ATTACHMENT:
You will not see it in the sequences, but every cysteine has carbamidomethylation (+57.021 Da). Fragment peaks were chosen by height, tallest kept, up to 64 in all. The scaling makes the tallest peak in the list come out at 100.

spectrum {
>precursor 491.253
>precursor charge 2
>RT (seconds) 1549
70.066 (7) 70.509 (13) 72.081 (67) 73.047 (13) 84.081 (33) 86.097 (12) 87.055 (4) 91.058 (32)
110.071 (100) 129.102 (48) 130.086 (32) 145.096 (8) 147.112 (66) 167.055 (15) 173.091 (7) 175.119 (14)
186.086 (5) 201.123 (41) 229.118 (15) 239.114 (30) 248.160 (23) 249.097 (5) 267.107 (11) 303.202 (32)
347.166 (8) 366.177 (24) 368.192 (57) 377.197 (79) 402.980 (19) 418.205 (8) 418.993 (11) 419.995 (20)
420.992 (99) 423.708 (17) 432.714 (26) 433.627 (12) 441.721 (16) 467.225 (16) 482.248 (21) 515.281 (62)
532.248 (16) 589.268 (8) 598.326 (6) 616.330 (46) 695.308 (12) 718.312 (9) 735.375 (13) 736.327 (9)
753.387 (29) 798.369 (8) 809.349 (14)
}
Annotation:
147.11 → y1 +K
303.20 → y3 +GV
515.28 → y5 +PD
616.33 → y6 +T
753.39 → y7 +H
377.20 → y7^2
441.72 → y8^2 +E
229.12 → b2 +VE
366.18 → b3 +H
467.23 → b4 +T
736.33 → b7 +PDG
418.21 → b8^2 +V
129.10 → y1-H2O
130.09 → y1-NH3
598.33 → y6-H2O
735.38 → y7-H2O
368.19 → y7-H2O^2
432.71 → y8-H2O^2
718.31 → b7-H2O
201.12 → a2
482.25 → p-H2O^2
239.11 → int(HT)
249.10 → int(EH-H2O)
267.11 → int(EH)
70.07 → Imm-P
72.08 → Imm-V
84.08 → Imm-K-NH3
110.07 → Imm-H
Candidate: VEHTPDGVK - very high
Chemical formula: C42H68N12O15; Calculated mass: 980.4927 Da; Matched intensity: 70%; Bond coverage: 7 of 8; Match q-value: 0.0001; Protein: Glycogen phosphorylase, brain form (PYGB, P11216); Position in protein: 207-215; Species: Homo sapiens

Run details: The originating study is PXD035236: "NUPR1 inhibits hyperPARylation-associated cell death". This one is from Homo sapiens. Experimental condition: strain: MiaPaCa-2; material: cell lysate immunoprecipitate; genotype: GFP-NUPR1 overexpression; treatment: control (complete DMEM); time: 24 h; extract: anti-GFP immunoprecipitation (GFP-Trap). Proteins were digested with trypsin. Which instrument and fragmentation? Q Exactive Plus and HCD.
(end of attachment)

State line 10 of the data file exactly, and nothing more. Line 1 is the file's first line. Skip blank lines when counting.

420.992 (99) 423.708 (17) 432.714 (26) 433.627 (12) 441.721 (16) 467.225 (16) 482.248 (21) 515.281 (62)